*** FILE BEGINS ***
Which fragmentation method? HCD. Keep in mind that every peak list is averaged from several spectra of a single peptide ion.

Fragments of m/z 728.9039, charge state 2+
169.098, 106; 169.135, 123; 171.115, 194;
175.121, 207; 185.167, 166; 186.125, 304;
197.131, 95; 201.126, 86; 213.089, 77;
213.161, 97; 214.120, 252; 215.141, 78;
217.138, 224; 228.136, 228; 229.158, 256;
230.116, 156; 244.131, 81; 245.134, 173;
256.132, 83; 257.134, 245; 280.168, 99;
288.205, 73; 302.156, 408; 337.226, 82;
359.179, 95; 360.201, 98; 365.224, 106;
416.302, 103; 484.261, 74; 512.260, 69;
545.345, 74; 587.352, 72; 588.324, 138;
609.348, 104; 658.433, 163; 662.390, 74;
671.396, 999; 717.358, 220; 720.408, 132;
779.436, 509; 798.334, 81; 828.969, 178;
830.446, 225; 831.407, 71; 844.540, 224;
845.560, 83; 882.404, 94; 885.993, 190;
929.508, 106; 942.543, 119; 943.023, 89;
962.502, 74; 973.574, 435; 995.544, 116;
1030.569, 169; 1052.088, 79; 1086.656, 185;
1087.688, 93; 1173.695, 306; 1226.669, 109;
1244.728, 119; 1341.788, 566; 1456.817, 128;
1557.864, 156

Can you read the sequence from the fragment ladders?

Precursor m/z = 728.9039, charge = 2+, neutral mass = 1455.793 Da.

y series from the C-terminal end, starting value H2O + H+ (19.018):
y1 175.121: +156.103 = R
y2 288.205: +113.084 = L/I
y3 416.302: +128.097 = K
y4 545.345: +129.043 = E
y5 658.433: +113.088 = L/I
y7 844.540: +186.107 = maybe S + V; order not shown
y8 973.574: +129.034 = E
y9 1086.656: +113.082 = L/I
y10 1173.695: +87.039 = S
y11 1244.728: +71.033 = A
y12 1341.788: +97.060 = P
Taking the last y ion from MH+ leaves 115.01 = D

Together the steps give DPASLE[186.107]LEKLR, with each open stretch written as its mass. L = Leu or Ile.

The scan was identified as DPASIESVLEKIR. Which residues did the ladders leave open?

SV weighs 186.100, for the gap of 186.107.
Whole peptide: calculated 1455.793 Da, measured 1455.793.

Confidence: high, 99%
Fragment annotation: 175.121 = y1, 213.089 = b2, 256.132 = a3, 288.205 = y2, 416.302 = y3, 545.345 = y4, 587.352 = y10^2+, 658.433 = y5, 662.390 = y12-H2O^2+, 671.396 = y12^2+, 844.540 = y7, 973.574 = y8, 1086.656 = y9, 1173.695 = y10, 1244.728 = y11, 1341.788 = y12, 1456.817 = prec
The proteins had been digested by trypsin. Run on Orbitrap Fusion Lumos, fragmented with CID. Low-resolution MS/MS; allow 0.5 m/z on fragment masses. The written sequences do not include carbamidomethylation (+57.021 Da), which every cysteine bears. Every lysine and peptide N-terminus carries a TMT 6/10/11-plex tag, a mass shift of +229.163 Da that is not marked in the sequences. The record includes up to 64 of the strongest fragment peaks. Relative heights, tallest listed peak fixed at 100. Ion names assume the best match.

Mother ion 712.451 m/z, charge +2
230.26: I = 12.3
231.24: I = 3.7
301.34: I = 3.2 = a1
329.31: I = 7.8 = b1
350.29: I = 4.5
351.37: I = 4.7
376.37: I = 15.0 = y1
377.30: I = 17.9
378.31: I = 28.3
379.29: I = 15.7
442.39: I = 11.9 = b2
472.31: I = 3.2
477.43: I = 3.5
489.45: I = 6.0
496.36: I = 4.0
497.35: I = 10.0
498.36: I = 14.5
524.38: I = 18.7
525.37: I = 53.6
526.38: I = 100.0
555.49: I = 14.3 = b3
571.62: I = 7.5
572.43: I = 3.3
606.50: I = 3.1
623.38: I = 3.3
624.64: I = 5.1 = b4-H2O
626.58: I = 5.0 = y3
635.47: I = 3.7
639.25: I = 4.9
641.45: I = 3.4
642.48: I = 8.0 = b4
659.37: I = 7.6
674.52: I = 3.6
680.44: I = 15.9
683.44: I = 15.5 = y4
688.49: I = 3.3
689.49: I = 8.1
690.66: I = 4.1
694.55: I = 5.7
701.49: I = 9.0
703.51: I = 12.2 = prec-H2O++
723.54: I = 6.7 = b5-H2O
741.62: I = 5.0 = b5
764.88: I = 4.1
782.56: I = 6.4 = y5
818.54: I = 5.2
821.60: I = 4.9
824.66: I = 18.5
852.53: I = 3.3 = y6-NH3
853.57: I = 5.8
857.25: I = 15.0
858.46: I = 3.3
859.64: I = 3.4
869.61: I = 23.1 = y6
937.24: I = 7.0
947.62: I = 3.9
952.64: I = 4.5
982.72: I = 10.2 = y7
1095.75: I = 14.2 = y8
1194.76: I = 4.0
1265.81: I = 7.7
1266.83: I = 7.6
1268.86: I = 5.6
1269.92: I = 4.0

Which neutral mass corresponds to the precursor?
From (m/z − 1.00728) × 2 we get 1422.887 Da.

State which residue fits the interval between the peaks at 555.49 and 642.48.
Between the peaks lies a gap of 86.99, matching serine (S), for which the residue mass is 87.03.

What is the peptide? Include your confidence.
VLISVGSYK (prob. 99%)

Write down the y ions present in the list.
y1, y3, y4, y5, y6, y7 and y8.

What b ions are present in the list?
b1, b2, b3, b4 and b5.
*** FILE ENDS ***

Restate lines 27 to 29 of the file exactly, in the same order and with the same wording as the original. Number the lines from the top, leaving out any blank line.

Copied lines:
y series from the C-terminal end, starting value H2O + H+ (19.018):
y1 175.121: +156.103 = R
y2 288.205: +113.084 = L/I